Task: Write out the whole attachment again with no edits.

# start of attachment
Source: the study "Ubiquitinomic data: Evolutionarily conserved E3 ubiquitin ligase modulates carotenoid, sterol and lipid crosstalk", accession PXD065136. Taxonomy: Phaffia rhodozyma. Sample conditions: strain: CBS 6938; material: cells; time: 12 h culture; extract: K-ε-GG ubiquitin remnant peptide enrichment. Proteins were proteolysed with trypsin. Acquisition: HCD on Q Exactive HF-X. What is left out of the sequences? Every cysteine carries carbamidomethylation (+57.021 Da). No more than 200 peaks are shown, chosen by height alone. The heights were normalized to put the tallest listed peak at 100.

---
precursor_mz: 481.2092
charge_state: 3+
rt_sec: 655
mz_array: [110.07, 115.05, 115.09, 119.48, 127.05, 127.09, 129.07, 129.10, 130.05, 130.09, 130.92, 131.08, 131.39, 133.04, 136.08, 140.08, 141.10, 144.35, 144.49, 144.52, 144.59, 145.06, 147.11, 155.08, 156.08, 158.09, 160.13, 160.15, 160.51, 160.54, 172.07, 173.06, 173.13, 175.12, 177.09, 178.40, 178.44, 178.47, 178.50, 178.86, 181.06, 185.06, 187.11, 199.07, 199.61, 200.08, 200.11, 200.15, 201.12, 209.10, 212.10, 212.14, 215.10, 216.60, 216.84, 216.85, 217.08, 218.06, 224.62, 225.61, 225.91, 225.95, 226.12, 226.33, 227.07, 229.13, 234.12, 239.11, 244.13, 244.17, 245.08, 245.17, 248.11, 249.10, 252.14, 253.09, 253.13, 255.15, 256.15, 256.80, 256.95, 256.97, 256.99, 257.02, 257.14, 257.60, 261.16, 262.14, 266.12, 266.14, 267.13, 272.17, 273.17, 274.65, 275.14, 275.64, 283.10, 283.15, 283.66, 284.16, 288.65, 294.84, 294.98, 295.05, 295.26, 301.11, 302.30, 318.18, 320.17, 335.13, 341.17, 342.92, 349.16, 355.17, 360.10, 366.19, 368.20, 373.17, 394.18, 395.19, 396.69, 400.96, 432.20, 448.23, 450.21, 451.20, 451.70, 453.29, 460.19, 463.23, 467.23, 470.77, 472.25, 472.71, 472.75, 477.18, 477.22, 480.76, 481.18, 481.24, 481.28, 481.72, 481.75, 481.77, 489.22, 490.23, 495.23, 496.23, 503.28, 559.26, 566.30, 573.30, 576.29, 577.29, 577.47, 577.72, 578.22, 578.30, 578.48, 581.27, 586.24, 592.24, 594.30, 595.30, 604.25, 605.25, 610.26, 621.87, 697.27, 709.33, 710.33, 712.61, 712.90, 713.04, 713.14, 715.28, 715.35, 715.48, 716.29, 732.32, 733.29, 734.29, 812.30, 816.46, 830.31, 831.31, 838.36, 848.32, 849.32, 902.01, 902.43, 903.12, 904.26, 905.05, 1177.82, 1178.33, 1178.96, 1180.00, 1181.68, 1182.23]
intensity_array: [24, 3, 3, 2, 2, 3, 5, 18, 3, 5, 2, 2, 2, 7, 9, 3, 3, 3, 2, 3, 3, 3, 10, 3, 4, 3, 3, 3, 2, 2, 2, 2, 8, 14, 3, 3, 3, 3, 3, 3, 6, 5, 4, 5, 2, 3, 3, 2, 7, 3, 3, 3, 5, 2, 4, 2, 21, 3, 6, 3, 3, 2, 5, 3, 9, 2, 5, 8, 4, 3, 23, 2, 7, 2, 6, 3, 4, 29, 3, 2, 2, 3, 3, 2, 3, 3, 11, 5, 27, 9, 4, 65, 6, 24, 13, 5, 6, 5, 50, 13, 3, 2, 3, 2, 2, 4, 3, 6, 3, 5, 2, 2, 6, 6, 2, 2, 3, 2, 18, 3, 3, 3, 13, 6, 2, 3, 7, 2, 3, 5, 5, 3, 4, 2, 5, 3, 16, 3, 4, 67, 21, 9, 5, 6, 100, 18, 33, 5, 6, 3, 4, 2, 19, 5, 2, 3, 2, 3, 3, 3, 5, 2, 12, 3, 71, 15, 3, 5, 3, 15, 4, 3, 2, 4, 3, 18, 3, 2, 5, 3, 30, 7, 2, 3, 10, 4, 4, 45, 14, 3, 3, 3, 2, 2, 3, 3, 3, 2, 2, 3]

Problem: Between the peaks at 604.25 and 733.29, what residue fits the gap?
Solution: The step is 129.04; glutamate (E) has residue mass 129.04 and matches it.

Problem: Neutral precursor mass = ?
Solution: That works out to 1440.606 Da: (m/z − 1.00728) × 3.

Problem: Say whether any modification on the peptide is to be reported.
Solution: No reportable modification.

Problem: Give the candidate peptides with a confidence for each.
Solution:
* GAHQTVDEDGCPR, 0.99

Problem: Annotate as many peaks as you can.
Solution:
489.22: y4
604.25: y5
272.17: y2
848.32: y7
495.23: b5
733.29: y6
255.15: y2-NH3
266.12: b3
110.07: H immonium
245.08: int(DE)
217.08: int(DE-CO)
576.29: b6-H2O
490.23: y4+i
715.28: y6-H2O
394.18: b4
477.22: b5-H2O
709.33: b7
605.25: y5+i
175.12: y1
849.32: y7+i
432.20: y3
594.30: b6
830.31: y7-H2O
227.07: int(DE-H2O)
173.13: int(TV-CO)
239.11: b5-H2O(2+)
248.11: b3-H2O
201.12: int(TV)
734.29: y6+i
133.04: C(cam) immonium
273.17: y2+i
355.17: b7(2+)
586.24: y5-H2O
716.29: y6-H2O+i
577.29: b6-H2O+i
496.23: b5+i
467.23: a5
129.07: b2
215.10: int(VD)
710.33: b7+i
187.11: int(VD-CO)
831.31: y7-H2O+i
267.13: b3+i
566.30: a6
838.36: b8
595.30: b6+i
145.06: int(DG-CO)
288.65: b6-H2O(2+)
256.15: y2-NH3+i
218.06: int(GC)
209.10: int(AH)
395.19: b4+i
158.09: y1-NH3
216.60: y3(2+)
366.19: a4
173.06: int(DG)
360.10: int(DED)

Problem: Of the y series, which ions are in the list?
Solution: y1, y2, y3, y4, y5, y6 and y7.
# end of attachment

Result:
Source: the study "Ubiquitinomic data: Evolutionarily conserved E3 ubiquitin ligase modulates carotenoid, sterol and lipid crosstalk", accession PXD065136. Taxonomy: Phaffia rhodozyma. Sample conditions: strain: CBS 6938; material: cells; time: 12 h culture; extract: K-ε-GG ubiquitin remnant peptide enrichment. Proteins were proteolysed with trypsin. Acquisition: HCD on Q Exactive HF-X. What is left out of the sequences? Every cysteine carries carbamidomethylation (+57.021 Da). No more than 200 peaks are shown, chosen by height alone. The heights were normalized to put the tallest listed peak at 100.

---
precursor_mz: 481.2092
charge_state: 3+
rt_sec: 655
mz_array: [110.07, 115.05, 115.09, 119.48, 127.05, 127.09, 129.07, 129.10, 130.05, 130.09, 130.92, 131.08, 131.39, 133.04, 136.08, 140.08, 141.10, 144.35, 144.49, 144.52, 144.59, 145.06, 147.11, 155.08, 156.08, 158.09, 160.13, 160.15, 160.51, 160.54, 172.07, 173.06, 173.13, 175.12, 177.09, 178.40, 178.44, 178.47, 178.50, 178.86, 181.06, 185.06, 187.11, 199.07, 199.61, 200.08, 200.11, 200.15, 201.12, 209.10, 212.10, 212.14, 215.10, 216.60, 216.84, 216.85, 217.08, 218.06, 224.62, 225.61, 225.91, 225.95, 226.12, 226.33, 227.07, 229.13, 234.12, 239.11, 244.13, 244.17, 245.08, 245.17, 248.11, 249.10, 252.14, 253.09, 253.13, 255.15, 256.15, 256.80, 256.95, 256.97, 256.99, 257.02, 257.14, 257.60, 261.16, 262.14, 266.12, 266.14, 267.13, 272.17, 273.17, 274.65, 275.14, 275.64, 283.10, 283.15, 283.66, 284.16, 288.65, 294.84, 294.98, 295.05, 295.26, 301.11, 302.30, 318.18, 320.17, 335.13, 341.17, 342.92, 349.16, 355.17, 360.10, 366.19, 368.20, 373.17, 394.18, 395.19, 396.69, 400.96, 432.20, 448.23, 450.21, 451.20, 451.70, 453.29, 460.19, 463.23, 467.23, 470.77, 472.25, 472.71, 472.75, 477.18, 477.22, 480.76, 481.18, 481.24, 481.28, 481.72, 481.75, 481.77, 489.22, 490.23, 495.23, 496.23, 503.28, 559.26, 566.30, 573.30, 576.29, 577.29, 577.47, 577.72, 578.22, 578.30, 578.48, 581.27, 586.24, 592.24, 594.30, 595.30, 604.25, 605.25, 610.26, 621.87, 697.27, 709.33, 710.33, 712.61, 712.90, 713.04, 713.14, 715.28, 715.35, 715.48, 716.29, 732.32, 733.29, 734.29, 812.30, 816.46, 830.31, 831.31, 838.36, 848.32, 849.32, 902.01, 902.43, 903.12, 904.26, 905.05, 1177.82, 1178.33, 1178.96, 1180.00, 1181.68, 1182.23]
intensity_array: [24, 3, 3, 2, 2, 3, 5, 18, 3, 5, 2, 2, 2, 7, 9, 3, 3, 3, 2, 3, 3, 3, 10, 3, 4, 3, 3, 3, 2, 2, 2, 2, 8, 14, 3, 3, 3, 3, 3, 3, 6, 5, 4, 5, 2, 3, 3, 2, 7, 3, 3, 3, 5, 2, 4, 2, 21, 3, 6, 3, 3, 2, 5, 3, 9, 2, 5, 8, 4, 3, 23, 2, 7, 2, 6, 3, 4, 29, 3, 2, 2, 3, 3, 2, 3, 3, 11, 5, 27, 9, 4, 65, 6, 24, 13, 5, 6, 5, 50, 13, 3, 2, 3, 2, 2, 4, 3, 6, 3, 5, 2, 2, 6, 6, 2, 2, 3, 2, 18, 3, 3, 3, 13, 6, 2, 3, 7, 2, 3, 5, 5, 3, 4, 2, 5, 3, 16, 3, 4, 67, 21, 9, 5, 6, 100, 18, 33, 5, 6, 3, 4, 2, 19, 5, 2, 3, 2, 3, 3, 3, 5, 2, 12, 3, 71, 15, 3, 5, 3, 15, 4, 3, 2, 4, 3, 18, 3, 2, 5, 3, 30, 7, 2, 3, 10, 4, 4, 45, 14, 3, 3, 3, 2, 2, 3, 3, 3, 2, 2, 3]

Problem: Between the peaks at 604.25 and 733.29, what residue fits the gap?
Solution: The step is 129.04; glutamate (E) has residue mass 129.04 and matches it.

Problem: Neutral precursor mass = ?
Solution: That works out to 1440.606 Da: (m/z − 1.00728) × 3.

Problem: Say whether any modification on the peptide is to be reported.
Solution: No reportable modification.

Problem: Give the candidate peptides with a confidence for each.
Solution:
* GAHQTVDEDGCPR, 0.99

Problem: Annotate as many peaks as you can.
Solution:
489.22: y4
604.25: y5
272.17: y2
848.32: y7
495.23: b5
733.29: y6
255.15: y2-NH3
266.12: b3
110.07: H immonium
245.08: int(DE)
217.08: int(DE-CO)
576.29: b6-H2O
490.23: y4+i
715.28: y6-H2O
394.18: b4
477.22: b5-H2O
709.33: b7
605.25: y5+i
175.12: y1
849.32: y7+i
432.20: y3
594.30: b6
830.31: y7-H2O
227.07: int(DE-H2O)
173.13: int(TV-CO)
239.11: b5-H2O(2+)
248.11: b3-H2O
201.12: int(TV)
734.29: y6+i
133.04: C(cam) immonium
273.17: y2+i
355.17: b7(2+)
586.24: y5-H2O
716.29: y6-H2O+i
577.29: b6-H2O+i
496.23: b5+i
467.23: a5
129.07: b2
215.10: int(VD)
710.33: b7+i
187.11: int(VD-CO)
831.31: y7-H2O+i
267.13: b3+i
566.30: a6
838.36: b8
595.30: b6+i
145.06: int(DG-CO)
288.65: b6-H2O(2+)
256.15: y2-NH3+i
218.06: int(GC)
209.10: int(AH)
395.19: b4+i
158.09: y1-NH3
216.60: y3(2+)
366.19: a4
173.06: int(DG)
360.10: int(DED)

Problem: Of the y series, which ions are in the list?
Solution: y1, y2, y3, y4, y5, y6 and y7.